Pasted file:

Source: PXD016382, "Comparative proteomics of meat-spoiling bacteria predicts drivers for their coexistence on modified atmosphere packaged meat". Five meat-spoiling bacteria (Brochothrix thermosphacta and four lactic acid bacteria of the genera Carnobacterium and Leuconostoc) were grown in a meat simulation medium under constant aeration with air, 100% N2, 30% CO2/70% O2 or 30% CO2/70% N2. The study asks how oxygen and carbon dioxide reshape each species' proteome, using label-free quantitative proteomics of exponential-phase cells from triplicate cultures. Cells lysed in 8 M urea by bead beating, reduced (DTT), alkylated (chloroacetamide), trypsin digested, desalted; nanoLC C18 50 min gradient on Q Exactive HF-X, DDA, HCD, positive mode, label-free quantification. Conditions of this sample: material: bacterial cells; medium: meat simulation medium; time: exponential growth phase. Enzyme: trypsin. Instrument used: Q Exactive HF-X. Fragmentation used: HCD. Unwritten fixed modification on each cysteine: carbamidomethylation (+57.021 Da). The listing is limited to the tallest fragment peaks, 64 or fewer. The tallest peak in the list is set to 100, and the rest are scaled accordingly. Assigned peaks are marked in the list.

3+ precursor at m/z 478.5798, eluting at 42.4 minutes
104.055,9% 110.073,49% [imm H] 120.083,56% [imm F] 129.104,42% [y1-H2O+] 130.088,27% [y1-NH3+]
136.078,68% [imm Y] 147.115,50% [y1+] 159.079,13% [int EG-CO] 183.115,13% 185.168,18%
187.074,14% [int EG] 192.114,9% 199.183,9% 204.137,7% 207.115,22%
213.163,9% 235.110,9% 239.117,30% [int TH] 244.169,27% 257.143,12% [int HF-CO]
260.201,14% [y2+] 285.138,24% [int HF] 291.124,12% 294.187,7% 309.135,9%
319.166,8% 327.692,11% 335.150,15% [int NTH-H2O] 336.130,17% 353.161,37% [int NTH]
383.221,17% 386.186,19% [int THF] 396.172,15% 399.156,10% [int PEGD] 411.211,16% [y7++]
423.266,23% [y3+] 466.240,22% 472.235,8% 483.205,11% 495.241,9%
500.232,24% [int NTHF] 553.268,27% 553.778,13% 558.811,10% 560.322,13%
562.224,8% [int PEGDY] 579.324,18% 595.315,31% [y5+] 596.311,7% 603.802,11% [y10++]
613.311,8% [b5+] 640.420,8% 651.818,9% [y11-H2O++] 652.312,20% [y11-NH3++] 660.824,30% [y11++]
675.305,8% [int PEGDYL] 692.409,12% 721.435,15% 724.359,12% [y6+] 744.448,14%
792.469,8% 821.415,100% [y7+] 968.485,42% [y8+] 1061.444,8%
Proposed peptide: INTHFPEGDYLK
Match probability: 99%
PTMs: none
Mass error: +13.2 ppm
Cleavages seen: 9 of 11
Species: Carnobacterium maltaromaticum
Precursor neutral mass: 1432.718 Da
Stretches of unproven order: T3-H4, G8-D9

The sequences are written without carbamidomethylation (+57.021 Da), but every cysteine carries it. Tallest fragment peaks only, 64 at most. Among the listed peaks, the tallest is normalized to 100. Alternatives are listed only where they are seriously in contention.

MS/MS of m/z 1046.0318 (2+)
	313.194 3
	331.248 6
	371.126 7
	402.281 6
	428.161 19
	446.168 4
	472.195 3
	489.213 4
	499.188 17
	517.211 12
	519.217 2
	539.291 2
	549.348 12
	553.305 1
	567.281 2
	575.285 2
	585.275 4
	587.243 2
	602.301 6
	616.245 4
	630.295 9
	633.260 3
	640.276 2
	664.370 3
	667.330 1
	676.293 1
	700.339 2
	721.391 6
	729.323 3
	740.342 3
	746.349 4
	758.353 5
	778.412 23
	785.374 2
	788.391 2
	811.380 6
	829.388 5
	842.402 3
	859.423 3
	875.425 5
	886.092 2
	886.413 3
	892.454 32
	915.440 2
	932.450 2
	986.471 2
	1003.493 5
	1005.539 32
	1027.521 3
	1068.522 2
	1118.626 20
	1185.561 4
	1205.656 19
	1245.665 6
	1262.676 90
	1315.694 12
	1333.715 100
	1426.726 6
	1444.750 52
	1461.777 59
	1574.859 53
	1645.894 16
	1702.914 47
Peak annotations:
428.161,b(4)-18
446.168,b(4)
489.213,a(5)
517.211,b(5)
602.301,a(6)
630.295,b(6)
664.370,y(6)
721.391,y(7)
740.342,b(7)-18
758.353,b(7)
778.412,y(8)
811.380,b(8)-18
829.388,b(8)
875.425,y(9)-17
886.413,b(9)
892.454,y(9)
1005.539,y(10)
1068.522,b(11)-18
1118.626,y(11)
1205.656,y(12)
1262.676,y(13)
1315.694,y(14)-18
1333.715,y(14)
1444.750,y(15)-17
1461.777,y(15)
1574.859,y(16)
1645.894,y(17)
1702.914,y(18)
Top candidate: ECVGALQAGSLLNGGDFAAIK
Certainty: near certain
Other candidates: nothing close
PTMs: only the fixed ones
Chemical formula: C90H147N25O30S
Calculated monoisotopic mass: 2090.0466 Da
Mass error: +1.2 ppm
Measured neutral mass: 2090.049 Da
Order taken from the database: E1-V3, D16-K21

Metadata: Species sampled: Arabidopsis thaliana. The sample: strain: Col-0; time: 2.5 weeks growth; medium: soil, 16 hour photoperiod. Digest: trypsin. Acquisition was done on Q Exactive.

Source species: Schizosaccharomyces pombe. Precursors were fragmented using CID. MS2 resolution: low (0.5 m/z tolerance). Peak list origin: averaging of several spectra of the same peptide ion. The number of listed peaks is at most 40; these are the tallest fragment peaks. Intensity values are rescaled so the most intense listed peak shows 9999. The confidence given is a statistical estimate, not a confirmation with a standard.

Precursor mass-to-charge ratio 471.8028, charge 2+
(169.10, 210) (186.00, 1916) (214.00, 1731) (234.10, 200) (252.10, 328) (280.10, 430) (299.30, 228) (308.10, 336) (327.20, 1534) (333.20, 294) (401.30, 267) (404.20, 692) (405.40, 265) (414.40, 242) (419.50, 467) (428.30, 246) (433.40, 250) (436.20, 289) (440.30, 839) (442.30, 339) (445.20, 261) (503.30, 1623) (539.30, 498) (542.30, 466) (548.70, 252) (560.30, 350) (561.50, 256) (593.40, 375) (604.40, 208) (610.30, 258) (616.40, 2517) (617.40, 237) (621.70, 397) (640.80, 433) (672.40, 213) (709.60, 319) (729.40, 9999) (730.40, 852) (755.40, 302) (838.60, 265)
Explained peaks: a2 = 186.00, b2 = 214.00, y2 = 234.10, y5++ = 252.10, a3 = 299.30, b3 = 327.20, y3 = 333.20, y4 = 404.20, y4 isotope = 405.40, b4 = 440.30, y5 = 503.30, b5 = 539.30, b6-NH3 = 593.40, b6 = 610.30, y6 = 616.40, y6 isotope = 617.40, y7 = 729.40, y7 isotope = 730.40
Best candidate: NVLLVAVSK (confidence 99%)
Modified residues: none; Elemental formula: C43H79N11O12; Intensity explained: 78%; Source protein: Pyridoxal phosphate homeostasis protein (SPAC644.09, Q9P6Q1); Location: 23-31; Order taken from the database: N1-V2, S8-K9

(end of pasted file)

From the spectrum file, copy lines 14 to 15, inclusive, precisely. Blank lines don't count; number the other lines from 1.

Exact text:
675.305,8% [int PEGDYL] 692.409,12% 721.435,15% 724.359,12% [y6+] 744.448,14%
792.469,8% 821.415,100% [y7+] 968.485,42% [y8+] 1061.444,8%